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Old 11 May 2017, 01:32   #36
matthey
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Join Date: Jan 2010
Location: Kansas
Posts: 1,284
Quote:
Originally Posted by michaelz View Post
Hm, well if we're going to speculate; I think Commodore would have gone the way of the dodo anyway. Commodore began as a typewriting company, and only entered the computer market because Tramiel was afraid of the Japanese strong competition. This is why Commodore entered the calculator business and as a result into the computer business.
IBM had a similar business machine background and also entered the personal computer market (they were very late with an unimpressive but open product even though they were already in the big computer market and had a better reputation than C=). Entering the PC market was a natural progression of business machines as they became more sophisticated and cheaper. Businesses selling business machines either kept up with technology or they went the "way of the dodo". Pressure also came from TI entering the calculator and later PC business but they also survived.

Quote:
Originally Posted by michaelz View Post
MOS was bought because Commodore was afraid they could be cut of from their CPU source and Amiga was bought later on because they could not innovate enough themselves.
C= was reliant on commodity products which it assembled into its own products. It did not own much technology and was dependent on its suppliers for its future. Acquiring MOS made them vertically integrated for manufacturing and supply efficiency and made them a technology player. They also acquired Chuck Peddle with MOS which allowed them to create the PET (first PC) and the very successful C64. The MOS acquisition was a brilliant move which made C= a leading technology company but they didn't seem to invest enough in R&D and their chip fabs fell behind in technology. The same happened with the Amiga after spotting and taking advantage of a good opportunity again. C= management seemed to be good at finding valuable acquisition opportunities but poor at integrating and developing them. It is easy to say C= management and leadership was a complete failure but they did enough right to put themselves in a fantastic position (IMO, not all luck) only to blow it big time. Some of this was probably because of upper management not understanding the technology they owned while they became complacent over-payed fat cats due to their early success.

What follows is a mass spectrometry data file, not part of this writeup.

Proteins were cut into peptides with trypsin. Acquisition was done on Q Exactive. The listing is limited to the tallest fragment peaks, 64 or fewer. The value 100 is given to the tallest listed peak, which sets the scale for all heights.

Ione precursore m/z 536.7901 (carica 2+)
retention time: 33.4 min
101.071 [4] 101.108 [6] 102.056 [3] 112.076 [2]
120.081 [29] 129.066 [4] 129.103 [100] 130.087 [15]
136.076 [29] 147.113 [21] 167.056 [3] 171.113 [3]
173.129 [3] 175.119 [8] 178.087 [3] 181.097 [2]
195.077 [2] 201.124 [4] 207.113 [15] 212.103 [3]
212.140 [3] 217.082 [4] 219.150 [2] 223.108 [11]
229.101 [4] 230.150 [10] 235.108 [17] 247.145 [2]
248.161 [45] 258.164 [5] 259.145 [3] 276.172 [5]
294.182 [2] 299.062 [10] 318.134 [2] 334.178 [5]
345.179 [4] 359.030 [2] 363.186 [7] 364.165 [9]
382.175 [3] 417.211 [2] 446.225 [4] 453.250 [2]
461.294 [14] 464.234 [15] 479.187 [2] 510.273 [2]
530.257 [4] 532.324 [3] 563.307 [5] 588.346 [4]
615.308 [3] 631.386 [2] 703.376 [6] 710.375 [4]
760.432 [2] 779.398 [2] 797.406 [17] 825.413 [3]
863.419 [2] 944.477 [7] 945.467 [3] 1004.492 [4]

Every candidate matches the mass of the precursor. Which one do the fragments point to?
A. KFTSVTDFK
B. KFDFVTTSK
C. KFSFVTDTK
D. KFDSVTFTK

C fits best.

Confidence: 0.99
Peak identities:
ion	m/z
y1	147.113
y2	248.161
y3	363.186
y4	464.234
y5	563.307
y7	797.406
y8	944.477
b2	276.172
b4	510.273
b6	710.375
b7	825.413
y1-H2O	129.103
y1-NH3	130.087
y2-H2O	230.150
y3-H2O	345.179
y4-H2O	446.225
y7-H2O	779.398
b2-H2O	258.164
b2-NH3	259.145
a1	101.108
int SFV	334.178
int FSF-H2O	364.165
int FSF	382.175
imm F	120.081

Quote:
Originally Posted by michaelz View Post
Just plain simple, Commodore placed sales first, innovation came only when they were afraid to lose their income. This is a too slow reaction to the very fast market of the home computer industry. There is no dishonour though, don't forget the home computer industry was very fast paced at that time, especially when you look at the market where Commodore started.
Yes, C= was very good at mass production but they had to figure out what to mass produce. The marketing part of this is difficult to predict but management successfully killed what little innovation they had with their low R&D budgets and even lower level managers not understanding the technology.

Quote:
Originally Posted by michaelz View Post
If a more creative or technical person would have had more control, they would still not go any other road, unless that person would have been firmly at the helm of the company. That might have changed some things, but "geeks" where not really seen as business men to get to that level I guess.
There have been some technology "geeks" get to upper management. I have seen research that many of the people who seek upper management and political positions are borderline psychopaths. Jack Tramiel probably fits this profile not that he was all bad. There are probably geeky borderline psychopaths too. Steve Jobs? He wasn't as good as the legend either.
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